The term “docetism” comes from the Greek word dokeo (I seem, I appear), and was first used by Serapion, bishop of Antioch (190-208), to refer to certain heretics of the early church. In its earliest expression, docetism apparently grew out of the difficulties of explaining how the Son of God could be subject to the vicissitudes of humanity, including suffering and death. The earliest Docetists would explain that Christ only seemed or appeared to suffer, for He only seemed to be mortal and fleshly as other humans. In reality, they would argue, He is God and, therefore, not truly subject to the problems of humanity.
It is generally assumed that the emphasis on the reality of Christ’s physical body in John 1:14, 1 John 1:1-4 and 4:1-3, and 2 John 7 is a refutation of this incipient heresy. During the second century, the positions of Docetists were multiplied and amplified into various gnostic systems, including some that denied the substantive reality of the incarnate Christ, and others that stated that the heavenly Christ descended upon the mortal Jesus at His baptism and departed when Jesus was before Pilate. The crucifixion scene described in the APOCALYPSE OF PETER is an example of the latter, portraying the spiritual Savior laughing above the cross while soldiers nail the mortal Jesus to the tree.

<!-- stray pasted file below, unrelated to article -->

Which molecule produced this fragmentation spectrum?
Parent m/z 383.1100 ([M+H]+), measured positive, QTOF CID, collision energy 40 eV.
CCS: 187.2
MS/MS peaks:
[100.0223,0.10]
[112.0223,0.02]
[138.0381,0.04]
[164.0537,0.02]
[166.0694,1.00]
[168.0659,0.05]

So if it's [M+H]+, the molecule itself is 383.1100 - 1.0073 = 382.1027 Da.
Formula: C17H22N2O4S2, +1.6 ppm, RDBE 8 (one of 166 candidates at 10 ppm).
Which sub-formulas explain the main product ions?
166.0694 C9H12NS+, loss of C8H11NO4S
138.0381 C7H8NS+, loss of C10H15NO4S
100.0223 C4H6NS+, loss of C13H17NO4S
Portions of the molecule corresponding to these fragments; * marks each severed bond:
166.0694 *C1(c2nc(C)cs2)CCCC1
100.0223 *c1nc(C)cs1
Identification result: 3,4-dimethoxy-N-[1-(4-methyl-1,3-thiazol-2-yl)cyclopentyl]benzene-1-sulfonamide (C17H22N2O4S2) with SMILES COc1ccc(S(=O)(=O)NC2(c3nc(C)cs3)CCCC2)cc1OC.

Among those especially charged with docetism were Cerinthus and Marcion. There is also a docetic portrayal of Jesus in some anti-Christian writings of the Mandaean Gnostics. Irenaeus and Tertullian, both writing in the late second century, attacked this heresy, and Tertullian claimed that some Valentinians were guilty of docetism. Photius (ninth century) charged CLEMENT OF ALEXANDRIA with docetism, but Clement rebuked the denial of Christ’s flesh in his own writings.
- Lidzbarski, M. Ginza. Der Schatz oder das grosse Buch der Mandäer, pp. 181-204. Gottingen, 1925.